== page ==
Page:Popular Science Monthly Volume 40.djvu/524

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vidual liberty which it is the special province of Government to conserve, and this, too, without any loss of individual zeal and initiative.

Let us repeat it: A governmental activity which compels, is mischievous; an activity which says: "Thou mayst; lo, here are the means," is helpful.



THE "whirligig of time" may he said to be bringing to the much-neglected brutes an ample revenge. The first naive view of the animal mind entertained by the savage and the child is a respectful one, and may perhaps be roughly summed up in the formula in which a little boy once set forth his estimate of equine intelligence: "All horses know some things that people don't know, and some horses know more things than a great many people." But this pristine unsophisticated view of the animal world, though its survival may be traced in mythology and religious custom, has long since been scouted by philosophers. Thinkers, from Plato downward, have, not unnaturally perhaps, regarded the faculty of rational thought, which they themselves exhibited in the highest degree, as the distinguishing prerogative of man. The Christian religion, too, with its doctrine of immortality for man and for man alone, has confirmed the tendency to put the animal mind as far below the human as possible. And so we find Descartes setting forth the hypothesis that animals are unthinking automata.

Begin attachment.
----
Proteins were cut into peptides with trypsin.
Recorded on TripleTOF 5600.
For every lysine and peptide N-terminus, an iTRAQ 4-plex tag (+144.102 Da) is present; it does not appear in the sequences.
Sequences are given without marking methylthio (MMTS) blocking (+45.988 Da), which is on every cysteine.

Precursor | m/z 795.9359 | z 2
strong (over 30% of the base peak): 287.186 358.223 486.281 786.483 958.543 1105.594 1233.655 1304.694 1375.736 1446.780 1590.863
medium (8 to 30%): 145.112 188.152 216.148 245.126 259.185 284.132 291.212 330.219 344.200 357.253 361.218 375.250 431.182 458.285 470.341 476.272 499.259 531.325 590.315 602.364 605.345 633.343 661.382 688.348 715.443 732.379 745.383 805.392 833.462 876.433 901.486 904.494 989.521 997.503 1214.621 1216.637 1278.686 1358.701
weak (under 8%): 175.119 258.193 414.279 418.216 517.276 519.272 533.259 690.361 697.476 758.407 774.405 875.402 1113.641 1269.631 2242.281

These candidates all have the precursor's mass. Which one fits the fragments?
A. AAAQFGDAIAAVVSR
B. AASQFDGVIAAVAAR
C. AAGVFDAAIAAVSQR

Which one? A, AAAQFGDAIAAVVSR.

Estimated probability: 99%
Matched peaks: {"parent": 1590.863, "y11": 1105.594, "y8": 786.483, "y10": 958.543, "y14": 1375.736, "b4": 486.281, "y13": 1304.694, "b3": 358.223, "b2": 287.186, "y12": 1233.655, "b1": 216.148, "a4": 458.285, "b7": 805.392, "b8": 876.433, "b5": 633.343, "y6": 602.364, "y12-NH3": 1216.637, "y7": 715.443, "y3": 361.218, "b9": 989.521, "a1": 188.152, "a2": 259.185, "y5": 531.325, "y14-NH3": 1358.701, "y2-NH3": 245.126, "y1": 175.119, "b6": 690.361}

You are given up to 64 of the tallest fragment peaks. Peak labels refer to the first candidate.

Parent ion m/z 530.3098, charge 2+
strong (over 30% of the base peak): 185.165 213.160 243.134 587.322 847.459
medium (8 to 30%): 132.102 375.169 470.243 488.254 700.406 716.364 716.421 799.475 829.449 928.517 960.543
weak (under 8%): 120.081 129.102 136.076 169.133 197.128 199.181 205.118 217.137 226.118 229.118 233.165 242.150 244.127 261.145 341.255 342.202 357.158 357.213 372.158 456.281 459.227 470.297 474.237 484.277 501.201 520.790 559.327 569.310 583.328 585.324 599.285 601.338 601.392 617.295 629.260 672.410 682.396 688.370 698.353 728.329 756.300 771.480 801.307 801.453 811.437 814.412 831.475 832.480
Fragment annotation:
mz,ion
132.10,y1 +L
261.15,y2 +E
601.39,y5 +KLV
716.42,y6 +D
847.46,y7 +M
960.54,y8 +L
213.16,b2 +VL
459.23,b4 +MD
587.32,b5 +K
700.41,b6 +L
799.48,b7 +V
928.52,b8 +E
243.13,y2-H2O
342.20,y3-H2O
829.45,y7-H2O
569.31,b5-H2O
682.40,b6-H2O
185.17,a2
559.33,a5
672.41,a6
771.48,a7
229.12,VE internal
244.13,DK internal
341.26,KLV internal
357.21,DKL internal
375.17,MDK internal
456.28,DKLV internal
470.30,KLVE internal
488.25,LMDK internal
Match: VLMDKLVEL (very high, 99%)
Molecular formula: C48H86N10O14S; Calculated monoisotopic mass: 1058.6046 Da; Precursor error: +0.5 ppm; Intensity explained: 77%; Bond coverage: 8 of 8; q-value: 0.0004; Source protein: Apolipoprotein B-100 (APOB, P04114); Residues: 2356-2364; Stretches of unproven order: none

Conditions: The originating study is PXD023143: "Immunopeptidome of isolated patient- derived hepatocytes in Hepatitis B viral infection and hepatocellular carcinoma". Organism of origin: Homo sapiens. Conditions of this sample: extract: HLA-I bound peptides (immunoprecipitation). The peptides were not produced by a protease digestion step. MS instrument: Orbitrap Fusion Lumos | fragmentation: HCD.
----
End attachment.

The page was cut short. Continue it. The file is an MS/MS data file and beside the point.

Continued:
Not forever, however, was the animal world to suffer this indignity at the hands of man. Thinkers themselves prepared the way for a rapprochement between the two. More particularly the English philosophers from Locke onward, together with their French followers, pursuing their modest task of tracing back our most abstract ideas to impressions of sense, may be said by a sort of leveling-down process to have favored the idea of a mental kinship between man and brute. This work of the philosophers has been supplemented by the leveling-up work of the modern biologist. There is not the least doubt that the wide and accurate observation of animal habits by the naturalists of the last century has tended to raise very greatly our estimate of their mental powers. So that it would seem as if in the estimation of animal intelligence, scientific knowledge is coming round to the opinion of the vulgar, and as if "the conviction which forces itself upon the stupid and the ignorant, is fortified by the reasonings of the in-